cover of book

Inventing Black Women: African American Women Poets and Self-Representation, 1877–2000
by Ajuan Maria Mance
University of Tennessee Press, 2008
Paper: 978-1-57233-651-3 | Cloth: 978-1-57233-492-2
Library of Congress Classification PS310.N4M36 2007
Dewey Decimal Classification 811.509896073

Inventing Black Women fills important gaps in our understanding of how African American women poets have resisted those conventional notions of gender and race that limit the visibility of Black female subjects. The first historical and thematic survey of African American women's poetry, this book examines the key developments that have shaped the growing body of poems by and about Black women over the nearly 125 years since the end of slavery and Reconstruction, as it offers incisive readings of individual works by important poets such as Alice B. Neal, Maggie Pogue Johnson, Alice Dunbar Nelson, Sonia Sanchez, Lucille Clifton, Audre Lorde, and many others.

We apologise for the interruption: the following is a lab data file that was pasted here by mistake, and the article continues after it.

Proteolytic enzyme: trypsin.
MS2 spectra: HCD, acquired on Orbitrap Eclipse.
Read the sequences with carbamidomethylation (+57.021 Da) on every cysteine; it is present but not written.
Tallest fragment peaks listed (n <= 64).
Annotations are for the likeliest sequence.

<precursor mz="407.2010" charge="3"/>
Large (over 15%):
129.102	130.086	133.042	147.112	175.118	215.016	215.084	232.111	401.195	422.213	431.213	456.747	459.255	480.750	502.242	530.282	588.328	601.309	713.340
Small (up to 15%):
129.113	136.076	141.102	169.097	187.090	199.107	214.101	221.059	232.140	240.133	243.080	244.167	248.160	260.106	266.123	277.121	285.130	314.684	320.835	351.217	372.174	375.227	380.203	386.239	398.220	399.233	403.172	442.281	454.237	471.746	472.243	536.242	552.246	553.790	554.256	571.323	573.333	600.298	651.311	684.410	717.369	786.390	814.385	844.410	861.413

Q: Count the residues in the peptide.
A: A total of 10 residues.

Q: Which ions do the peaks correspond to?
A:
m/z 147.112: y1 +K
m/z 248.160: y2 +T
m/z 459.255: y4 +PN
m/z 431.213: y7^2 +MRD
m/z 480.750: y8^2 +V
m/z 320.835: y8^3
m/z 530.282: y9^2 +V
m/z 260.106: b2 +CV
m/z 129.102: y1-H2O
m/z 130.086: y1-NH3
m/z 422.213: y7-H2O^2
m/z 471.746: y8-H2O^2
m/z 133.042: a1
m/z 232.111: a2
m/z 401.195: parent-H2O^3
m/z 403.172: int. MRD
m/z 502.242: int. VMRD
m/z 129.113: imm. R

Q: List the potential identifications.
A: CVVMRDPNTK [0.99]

Ajuan Maria Mance establishes that the history of African American women's poetry revolves around the struggle of the Black female poet against two marginalizing forces: the widespread association of womanhood with the figure of the middle-class, white female; and the similar association of Blackness with the figure of the African American male. In so doing, she looks closely at the major trends in Black women's poetry during each of four critical moments in African American literary history: the post- Reconstruction era from 1877 to 1910; the Harlem Renaissance of the 1920s; the Black Arts Movement from 1965 to 1975; and the late twentieth century from 1975 to 2000.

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